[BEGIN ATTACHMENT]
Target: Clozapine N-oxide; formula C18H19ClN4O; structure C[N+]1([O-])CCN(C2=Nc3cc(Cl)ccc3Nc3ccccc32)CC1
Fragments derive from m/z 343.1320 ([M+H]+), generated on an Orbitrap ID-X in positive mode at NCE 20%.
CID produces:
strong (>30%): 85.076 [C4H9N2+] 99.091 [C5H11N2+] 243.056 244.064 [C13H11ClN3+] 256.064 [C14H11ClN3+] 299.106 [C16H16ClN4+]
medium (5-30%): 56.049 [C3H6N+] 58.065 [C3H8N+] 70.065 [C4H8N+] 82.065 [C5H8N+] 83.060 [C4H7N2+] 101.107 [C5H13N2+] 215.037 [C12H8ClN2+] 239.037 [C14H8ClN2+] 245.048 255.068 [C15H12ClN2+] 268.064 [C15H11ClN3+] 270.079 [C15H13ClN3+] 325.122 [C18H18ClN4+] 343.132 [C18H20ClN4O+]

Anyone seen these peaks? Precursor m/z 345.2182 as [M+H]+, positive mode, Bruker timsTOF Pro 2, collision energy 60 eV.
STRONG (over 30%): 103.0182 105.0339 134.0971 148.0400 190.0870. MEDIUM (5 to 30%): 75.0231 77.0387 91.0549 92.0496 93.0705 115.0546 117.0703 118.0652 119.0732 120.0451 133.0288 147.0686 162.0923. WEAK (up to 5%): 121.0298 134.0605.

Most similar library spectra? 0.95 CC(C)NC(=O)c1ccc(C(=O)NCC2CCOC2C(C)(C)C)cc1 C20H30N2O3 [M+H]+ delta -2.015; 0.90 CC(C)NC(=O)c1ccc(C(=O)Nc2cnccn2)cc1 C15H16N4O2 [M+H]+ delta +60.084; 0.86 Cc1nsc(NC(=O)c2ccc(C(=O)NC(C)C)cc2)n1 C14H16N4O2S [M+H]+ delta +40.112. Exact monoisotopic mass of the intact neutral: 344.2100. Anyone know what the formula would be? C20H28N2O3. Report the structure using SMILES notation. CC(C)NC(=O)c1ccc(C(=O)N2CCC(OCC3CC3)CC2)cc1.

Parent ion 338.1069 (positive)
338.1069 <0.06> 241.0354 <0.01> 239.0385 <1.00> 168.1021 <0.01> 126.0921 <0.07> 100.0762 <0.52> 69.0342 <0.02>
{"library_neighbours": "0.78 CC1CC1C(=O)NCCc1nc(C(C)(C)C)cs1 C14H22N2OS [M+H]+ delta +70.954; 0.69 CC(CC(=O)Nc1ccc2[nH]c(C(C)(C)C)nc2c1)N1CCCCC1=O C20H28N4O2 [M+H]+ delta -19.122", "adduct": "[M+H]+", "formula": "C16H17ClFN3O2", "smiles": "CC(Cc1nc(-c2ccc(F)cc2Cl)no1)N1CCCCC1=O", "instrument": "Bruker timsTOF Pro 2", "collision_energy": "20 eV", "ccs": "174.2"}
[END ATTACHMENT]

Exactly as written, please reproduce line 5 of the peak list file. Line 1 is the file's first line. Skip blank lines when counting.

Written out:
medium (5-30%): 56.049 [C3H6N+] 58.065 [C3H8N+] 70.065 [C4H8N+] 82.065 [C5H8N+] 83.060 [C4H7N2+] 101.107 [C5H13N2+] 215.037 [C12H8ClN2+] 239.037 [C14H8ClN2+] 245.048 255.068 [C15H12ClN2+] 268.064 [C15H11ClN3+] 270.079 [C15H13ClN3+] 325.122 [C18H18ClN4+] 343.132 [C18H20ClN4O+]